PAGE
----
Nearly nine-in-ten respondents say Washington policymakers do not understand how hard it is to prepare for retirement.
A significant majority of typical working-age American households are concerned they are falling short of retirement savings goals that would allow them to maintain their current standard of living and pay for basic needs in retirement, according to a recent report by the National Institute on Retirement.
Eight-six percent of respondents agree that the nation faces a retirement crisis, while 57 percent strongly agree with this view. This sentiment is highest among those with an annual income of about $75,000 (92 percent), but is equally high among Millennials.
And while 74 percent of Americans express concern about their personal retirement outlook, that percentage is down from 85 percent two years ago when this bi-annual study was last conducted. Still; three-fourths. More than half of Americans say they will seek employment after retirement to be financially secure and four-in-ten are concerned they will have to sell their home after retirement for financial security reasons, the report finds.
America’s retirement infrastructure was once built on Social Security, defined benefit pensions plans and defined contribution individual savings accounts such as a 401(k). Today, with Americans living longer and facing higher costs in retirement, a weakened retirement system with diminished access to retirement plans, is providing less income when Americans will need it most, the report states.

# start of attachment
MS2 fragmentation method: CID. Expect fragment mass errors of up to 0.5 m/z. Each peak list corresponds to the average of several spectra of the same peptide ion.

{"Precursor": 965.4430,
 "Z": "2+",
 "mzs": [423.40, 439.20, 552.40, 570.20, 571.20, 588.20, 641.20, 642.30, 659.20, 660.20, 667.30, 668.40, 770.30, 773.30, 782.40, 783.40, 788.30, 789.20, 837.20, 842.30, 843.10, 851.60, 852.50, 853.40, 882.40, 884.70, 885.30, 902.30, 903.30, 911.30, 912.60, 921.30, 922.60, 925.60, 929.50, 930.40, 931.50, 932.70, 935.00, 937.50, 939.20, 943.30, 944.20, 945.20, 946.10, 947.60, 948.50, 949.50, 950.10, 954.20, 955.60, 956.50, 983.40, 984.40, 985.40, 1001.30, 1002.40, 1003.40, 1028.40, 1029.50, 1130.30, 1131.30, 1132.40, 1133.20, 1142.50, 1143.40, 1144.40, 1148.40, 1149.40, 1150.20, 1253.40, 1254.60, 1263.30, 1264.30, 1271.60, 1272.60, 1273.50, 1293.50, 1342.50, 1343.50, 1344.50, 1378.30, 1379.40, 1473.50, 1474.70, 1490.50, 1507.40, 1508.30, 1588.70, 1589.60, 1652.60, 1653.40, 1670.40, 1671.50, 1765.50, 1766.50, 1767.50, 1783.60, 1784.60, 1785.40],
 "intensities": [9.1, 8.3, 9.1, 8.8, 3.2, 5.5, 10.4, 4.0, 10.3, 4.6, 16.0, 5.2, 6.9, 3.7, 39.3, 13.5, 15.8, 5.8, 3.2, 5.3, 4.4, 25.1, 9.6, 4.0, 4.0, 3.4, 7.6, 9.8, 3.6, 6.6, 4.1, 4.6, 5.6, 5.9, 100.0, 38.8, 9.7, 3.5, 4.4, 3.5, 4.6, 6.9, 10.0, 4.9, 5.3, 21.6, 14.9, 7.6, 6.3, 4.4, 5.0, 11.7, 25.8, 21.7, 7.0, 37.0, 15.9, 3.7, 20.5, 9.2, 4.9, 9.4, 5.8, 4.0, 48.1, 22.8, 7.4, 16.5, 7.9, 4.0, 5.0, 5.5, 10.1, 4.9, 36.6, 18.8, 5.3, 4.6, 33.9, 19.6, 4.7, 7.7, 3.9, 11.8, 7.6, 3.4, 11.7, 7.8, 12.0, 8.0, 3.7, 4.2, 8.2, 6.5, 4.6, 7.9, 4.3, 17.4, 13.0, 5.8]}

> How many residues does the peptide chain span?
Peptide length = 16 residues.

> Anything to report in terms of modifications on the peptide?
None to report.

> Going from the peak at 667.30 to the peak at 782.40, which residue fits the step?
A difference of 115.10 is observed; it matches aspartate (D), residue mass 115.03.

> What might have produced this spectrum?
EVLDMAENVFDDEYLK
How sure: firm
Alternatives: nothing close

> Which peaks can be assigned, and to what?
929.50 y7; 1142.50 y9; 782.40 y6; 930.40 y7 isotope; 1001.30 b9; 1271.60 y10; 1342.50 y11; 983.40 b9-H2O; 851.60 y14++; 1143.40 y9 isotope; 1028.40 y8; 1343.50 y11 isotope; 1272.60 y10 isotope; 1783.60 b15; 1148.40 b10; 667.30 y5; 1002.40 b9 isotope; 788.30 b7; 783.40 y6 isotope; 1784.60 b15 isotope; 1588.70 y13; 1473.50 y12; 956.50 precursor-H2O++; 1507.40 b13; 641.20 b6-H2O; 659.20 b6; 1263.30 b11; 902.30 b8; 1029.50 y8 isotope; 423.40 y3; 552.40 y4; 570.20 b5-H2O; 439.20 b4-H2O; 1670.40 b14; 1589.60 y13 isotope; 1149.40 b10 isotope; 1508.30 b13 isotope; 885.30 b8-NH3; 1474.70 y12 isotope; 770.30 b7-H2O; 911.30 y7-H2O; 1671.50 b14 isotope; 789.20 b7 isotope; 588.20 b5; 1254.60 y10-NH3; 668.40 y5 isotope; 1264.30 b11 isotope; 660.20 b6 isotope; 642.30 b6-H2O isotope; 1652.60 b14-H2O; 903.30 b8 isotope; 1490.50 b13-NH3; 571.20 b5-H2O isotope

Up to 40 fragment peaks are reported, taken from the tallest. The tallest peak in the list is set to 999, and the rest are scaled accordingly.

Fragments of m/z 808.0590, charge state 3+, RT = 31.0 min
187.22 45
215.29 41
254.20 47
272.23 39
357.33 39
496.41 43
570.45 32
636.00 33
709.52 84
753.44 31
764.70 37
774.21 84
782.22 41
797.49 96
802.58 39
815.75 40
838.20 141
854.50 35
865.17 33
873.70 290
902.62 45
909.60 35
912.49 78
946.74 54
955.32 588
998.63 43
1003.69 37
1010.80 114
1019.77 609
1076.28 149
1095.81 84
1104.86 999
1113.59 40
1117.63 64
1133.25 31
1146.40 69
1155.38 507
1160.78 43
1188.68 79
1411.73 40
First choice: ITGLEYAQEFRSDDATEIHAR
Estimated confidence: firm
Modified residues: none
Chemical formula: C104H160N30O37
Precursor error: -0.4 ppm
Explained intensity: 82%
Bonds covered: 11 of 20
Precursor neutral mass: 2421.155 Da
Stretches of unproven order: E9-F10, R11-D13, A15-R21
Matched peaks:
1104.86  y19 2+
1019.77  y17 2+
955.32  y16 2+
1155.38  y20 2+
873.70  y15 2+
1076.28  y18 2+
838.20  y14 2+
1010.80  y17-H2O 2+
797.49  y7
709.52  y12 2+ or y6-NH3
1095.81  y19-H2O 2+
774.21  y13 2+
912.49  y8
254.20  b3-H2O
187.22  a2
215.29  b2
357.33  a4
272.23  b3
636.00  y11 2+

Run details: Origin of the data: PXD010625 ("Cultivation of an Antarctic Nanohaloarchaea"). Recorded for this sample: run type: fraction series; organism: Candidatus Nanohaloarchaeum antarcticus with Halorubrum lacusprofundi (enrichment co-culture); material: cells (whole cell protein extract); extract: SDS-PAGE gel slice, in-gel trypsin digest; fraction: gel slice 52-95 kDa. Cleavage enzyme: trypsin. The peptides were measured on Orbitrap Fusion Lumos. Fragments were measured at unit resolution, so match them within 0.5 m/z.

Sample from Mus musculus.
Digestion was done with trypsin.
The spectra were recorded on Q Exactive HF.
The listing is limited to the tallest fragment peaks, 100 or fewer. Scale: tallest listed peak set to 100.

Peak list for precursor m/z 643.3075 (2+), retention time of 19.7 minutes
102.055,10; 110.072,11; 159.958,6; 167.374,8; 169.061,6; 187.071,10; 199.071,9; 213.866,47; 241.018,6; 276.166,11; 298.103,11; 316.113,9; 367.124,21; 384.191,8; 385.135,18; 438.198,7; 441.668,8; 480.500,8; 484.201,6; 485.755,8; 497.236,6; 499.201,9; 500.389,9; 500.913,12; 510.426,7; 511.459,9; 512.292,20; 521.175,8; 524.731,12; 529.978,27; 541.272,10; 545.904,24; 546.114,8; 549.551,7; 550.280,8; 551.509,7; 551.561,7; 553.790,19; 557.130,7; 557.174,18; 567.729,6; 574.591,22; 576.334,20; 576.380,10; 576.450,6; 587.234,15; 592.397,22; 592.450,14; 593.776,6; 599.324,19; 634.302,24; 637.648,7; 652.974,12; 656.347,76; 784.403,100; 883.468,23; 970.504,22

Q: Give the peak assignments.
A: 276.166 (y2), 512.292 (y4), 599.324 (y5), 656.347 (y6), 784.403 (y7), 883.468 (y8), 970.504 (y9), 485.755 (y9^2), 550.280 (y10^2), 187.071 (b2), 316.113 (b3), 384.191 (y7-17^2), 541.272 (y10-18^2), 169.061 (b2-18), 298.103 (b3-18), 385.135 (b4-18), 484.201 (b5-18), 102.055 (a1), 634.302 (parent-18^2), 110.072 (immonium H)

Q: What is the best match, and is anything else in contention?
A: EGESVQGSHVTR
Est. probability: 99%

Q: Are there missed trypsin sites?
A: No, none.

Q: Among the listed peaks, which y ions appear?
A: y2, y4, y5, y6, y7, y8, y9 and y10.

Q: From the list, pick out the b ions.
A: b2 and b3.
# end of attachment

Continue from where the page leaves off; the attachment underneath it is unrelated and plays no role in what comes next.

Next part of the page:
Not surprisingly, Americans consider retirement benefits as a job feature almost as important as salary. Three-fourths of Americans view salary as important, while 72 percent consider retirement benefits as such. More than eight-in-ten Americans rank health insurance highest in importance as a job feature. Two-thirds are willing to forgo salary increases in exchange for guaranteed retirement income.
Eight-in-ten respondents said that a pension is worth having because it provides steady income that will not run out, while nearly seven-in-ten (67 percent) indicate they would be willing to take less in pay increases in exchange for guaranteed retirement income.
Preserving Social Security, too, is a priority for seven-in-ten respondents who believe it would be a mistake to cut government spending in such a way as to reduce those benefits for current retirees. This is up from 67 percent in 2013. Four-in-ten think it is a good idea to delay taking Social Security, even if it meant tapping into existing savings to get greater benefits from the program.
The report finds a decided lack of confidence in the nation’s lawmakers to empathize with their retirement concerns. Nearly nine-in-ten respondents say Washington policymakers do not understand how hard it is to prepare for retirement, while 84 percent say Washington needs to do more to help ensure retirement security.
Donald Liebenson writes news and features for Millionaire Corner. He has been published in the Chicago Tribune, The Chicago Sun-Times, The Los Angeles Times, Fiscal Times, Entertainment Weekly, Huffington Post, and other outlets. He has also served as a marketing writer for Chicago-based Questar Entertainment and distributor Baker & Taylor.
A graduate of the University of Southern California, he is married with a college-age son. He also writes extensively about entertainment.